5. Cryptocurrency miners

Cryptocurrency miners are the latest attack surface compromise, the report said.

“While spyware, ransomware and other forms of malware still proliferate, cyber criminals are augmenting their activities by stealing computer resources,” the report said, adding that RiskIQ found more than 50,000 websites running the Coinhive cryptocurrency mining script.

Across the websites of the top 50 UK companies, RiskIQ found 11 instances of cryptocurrency miners. “Some of the crypto mining scripts we found have been active for more than 160 days, suggesting that organisations are failing to detect them,” the report said.

“This new trend once again underlines the fact that attackers are mainly looking for ways of making money and they are taking advantage of forgotten assets to do it. For example, we found 326 Drupal injections on hosts running Coinhive, suggesting that this is one of the ways sites are being infected,” said Libeau.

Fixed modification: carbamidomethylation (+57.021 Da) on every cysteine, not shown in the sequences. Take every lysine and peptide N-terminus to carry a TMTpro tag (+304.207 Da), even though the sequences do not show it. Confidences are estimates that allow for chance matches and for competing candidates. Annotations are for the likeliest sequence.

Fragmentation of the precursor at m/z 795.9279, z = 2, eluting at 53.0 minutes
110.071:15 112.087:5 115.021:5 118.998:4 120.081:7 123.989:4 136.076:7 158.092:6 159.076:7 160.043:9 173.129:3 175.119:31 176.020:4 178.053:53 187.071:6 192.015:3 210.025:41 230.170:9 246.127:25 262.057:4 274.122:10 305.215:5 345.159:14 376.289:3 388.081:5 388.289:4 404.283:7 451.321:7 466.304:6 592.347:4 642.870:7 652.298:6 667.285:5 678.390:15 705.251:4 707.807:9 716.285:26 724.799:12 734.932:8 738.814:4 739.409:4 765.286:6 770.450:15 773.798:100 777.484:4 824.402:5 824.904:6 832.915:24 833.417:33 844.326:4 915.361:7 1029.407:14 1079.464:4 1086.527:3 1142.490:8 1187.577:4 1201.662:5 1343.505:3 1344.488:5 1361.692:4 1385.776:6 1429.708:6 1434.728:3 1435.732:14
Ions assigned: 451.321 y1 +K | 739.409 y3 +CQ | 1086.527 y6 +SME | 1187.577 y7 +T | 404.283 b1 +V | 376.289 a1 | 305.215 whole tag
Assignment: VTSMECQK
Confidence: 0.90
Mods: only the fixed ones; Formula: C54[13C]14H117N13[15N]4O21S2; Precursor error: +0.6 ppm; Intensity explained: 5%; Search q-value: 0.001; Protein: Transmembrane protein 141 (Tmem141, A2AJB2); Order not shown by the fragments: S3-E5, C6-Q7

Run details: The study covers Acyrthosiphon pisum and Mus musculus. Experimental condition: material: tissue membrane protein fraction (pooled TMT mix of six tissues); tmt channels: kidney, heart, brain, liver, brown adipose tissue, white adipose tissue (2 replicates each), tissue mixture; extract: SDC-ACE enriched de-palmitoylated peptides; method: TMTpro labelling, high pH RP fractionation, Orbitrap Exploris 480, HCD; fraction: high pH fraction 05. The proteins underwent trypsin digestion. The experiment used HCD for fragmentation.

Huff said that apart from the latency, power cost, equipment degradation and privacy issues, the rise of illicit cryptocurrency mining – also known as cryptojacking – further underlines the fact that there is a lack of visibility in organisations.

“People don’t know what they are running. If you look at a website from inside, you see one thing, but if you look at it from the outside, you see stuff that people inside the organisation never see because it is not sitting on their site because it is called dynamically.

“The world looks like a different place when you look from the outside in,” he said.